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Craig Kerstiens

The Rule of Thirds - followup

Several months back I wrote about how we do higher level, long term planning within the Heroku Postgres team. If you haven’t read the previous article please start there.

The exercise or rule of thirds is intended to be approximate prioritization and not a perfect science. Since that time I’m familiar with some teams both in and out of Heroku who have attempted this exercise with varying levels of success. We’ve now done this process 4 times within the team and after the most recent exercise attempted to take some time to internalize why its worked well, creating some more specifics about the process. Heres an attempt to provide even more clarity:

Gather data ahead of time

Its really common to have a list things to work on, but knowing the impact of those is commonly pure speculation. There may be some people that talk to customers, but even then its a subset of your actual customer base. Going into the exercise as much data you can have ahead of time on impact of features and specific problems helps. In our case we do this by:

  1. Surveying current customers and users
  2. Surveying attriters
  3. Engaging with customer facing teams to hear trends
  4. Input from external parties such as analysts on trends

Allow for casual discussion

We typically conduct our planning exercise at an offsite, this is a multi-day time of team bonding, planning, hacking. We intentionally schedule our planning excercise towards the end of the offsite. This allows us to have updates/presentations frmo the data we’ve gathered and from those that are customer facing. Presentations are meant to be short and direct, discussion can flow casually after. This gets a lot of people on the same page at a smaller level and reduces the problem of too many cooks in the kitchen come time for the actual exercise.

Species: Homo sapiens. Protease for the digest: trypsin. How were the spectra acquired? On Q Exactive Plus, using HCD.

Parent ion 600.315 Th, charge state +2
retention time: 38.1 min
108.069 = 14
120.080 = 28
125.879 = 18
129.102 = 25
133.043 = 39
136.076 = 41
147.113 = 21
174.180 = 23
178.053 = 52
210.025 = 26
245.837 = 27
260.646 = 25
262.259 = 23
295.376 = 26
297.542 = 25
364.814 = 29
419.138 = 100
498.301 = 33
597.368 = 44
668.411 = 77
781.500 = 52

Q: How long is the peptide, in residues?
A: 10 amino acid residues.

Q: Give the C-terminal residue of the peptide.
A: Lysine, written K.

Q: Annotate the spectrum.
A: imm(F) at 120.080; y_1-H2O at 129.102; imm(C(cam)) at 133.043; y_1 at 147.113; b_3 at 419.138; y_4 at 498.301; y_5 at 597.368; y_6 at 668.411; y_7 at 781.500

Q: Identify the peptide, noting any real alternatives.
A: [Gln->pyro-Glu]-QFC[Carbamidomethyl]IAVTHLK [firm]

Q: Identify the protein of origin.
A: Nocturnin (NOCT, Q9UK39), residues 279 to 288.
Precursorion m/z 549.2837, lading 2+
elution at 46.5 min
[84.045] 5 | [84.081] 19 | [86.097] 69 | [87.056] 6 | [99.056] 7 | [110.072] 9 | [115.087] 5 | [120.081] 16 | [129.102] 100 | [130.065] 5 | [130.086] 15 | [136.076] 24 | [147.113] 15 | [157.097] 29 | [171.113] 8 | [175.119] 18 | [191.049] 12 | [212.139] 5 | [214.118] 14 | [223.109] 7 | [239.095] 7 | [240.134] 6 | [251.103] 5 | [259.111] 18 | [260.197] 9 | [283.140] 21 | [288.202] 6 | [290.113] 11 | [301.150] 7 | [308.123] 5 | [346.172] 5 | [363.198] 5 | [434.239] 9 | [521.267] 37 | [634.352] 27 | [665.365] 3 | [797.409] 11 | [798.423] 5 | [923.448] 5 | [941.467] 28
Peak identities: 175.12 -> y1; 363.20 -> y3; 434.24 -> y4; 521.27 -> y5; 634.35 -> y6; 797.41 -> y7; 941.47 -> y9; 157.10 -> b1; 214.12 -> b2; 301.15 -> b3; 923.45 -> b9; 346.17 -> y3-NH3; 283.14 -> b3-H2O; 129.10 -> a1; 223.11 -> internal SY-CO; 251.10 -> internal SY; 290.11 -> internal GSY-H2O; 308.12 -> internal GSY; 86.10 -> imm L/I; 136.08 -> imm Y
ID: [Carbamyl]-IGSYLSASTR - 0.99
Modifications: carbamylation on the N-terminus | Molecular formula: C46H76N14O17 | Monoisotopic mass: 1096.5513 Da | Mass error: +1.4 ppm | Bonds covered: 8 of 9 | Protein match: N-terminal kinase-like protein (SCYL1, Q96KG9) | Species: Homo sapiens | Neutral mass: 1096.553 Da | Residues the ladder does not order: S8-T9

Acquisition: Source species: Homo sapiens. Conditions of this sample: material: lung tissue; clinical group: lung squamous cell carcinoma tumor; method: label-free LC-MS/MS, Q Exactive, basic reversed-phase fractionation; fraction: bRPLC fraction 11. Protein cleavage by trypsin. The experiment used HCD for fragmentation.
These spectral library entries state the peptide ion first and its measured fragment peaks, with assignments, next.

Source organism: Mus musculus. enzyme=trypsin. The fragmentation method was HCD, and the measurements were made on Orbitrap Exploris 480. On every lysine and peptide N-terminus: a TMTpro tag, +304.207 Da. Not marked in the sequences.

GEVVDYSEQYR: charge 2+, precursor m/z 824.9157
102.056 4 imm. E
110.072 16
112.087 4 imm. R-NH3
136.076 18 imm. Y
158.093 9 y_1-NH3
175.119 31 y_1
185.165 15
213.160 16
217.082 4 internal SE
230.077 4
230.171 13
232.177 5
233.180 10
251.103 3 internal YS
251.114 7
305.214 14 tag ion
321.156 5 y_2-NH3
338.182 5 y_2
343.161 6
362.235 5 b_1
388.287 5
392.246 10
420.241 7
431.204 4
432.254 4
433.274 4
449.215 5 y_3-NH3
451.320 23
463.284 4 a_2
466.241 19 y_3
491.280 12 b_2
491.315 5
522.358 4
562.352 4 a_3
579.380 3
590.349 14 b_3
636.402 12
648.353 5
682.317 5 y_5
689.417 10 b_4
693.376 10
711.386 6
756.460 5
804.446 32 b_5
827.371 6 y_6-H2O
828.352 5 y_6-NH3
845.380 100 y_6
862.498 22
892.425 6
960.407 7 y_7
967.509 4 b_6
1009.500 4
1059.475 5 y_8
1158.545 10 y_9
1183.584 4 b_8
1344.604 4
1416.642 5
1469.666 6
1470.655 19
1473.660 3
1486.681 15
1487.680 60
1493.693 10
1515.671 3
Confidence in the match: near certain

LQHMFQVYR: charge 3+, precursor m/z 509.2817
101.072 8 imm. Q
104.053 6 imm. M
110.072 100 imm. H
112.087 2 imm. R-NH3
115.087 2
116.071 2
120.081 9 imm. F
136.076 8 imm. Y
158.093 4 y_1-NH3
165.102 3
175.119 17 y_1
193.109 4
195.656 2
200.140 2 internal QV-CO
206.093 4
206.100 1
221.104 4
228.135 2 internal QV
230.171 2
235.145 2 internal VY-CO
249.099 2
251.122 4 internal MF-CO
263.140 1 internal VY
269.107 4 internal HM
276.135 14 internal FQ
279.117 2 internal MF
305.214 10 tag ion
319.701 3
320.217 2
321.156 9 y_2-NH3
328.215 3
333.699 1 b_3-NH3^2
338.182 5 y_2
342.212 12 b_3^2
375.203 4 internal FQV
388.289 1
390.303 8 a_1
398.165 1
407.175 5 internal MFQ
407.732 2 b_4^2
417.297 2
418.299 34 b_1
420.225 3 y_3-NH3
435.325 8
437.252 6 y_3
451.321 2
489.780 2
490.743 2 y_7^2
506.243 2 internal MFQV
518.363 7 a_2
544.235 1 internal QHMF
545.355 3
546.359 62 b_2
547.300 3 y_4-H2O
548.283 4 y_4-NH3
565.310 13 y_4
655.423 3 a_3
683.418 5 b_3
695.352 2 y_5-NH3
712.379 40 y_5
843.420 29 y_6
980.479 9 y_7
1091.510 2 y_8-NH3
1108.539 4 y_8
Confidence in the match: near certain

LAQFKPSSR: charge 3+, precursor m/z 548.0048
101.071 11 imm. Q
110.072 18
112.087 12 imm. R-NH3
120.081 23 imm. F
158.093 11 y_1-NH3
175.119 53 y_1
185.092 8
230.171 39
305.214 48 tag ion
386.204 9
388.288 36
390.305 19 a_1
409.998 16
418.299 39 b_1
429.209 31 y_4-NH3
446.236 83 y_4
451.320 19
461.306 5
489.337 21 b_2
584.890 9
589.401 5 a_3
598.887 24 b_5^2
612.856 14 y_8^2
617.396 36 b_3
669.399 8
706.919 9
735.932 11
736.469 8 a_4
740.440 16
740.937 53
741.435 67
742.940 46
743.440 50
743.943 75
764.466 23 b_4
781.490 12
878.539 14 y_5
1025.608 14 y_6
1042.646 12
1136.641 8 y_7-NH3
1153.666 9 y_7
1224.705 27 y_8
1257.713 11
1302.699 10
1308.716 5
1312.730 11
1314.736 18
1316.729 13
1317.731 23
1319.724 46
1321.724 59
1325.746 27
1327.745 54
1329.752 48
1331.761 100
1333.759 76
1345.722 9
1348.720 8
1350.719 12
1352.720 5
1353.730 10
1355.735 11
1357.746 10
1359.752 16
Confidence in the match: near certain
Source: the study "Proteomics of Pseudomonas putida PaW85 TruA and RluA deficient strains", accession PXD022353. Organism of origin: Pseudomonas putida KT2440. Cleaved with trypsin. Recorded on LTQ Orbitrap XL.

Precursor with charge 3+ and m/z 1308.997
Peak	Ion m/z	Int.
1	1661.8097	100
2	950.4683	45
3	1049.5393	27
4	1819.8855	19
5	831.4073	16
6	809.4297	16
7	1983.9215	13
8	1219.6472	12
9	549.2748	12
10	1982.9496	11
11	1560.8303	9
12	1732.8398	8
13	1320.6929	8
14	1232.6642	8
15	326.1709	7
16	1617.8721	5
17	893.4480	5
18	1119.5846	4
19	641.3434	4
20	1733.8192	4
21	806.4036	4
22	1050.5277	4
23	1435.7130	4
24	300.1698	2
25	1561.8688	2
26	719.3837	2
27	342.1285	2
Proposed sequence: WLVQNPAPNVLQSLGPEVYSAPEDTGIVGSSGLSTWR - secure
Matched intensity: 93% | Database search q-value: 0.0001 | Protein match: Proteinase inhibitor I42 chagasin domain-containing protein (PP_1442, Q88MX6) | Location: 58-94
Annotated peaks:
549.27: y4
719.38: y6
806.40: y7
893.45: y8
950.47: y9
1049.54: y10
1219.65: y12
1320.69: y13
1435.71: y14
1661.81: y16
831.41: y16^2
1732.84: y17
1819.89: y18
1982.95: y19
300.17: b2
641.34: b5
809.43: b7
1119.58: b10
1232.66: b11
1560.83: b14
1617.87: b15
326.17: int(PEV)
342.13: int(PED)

The rule of thirds

Creating the list

Coming to the exercise itself… We begin by everyone writing a list of their ideas individually, this is meant to be a list of the features we want to place on the grid. At this point theres no prioritizing of difficulty or impact. In addition each list while individually created does not have to contain items that only pertain to you, its more a comprehensive list of all the things you can think of that may be important to do.

Bucketing part 1

Once individual lists are created you can then collectively or designate one or two people to clean it up. We do this in two forms:

  1. Removing duplicate items, which there should be several of.
  2. Bucketing my a common/theme idea, this simply makes things more digestable

If you’re a big group of greater than 7 then it may be advisable to designate two people to do this exercise together. If a smaller group it can be manageable to coordinate collectively.

Bucketing part 2

Once you’ve removed dupes, identified themes, and removed excess items (depending on your team size you’ll find how many feels right - we aim an average of 5-6 per square for a team of 10) its then on to actually putting them on the grid. In the past we’ve done this a variety of ways but our most recent process seemed to be quiet efficient. We gave each item 60 seconds, at the end of that minute wherever the item was it was left there. This forced some quick discussion on impact and difficulty but in the end left us at a very good hit rate without taking multiple hours to complete the exercise.

Final pass

We intentionally design it so that low effort and high impact is on the top right corner. Finally once everything is on there we allocate names to the tasks, and put boxes around items we’re planning to do in the coming months. With boxes make it very clear of what we are doing as well as explicitly things we are not. The initials or names make it clear of how loaded down people are. If your name is on 3 tasks that are high difficulty, then you’re likely over allocated.

At this point things usually fall out pretty quickly and we emerge with some rough roadmap that in retrospect we’ve followed pretty accuately.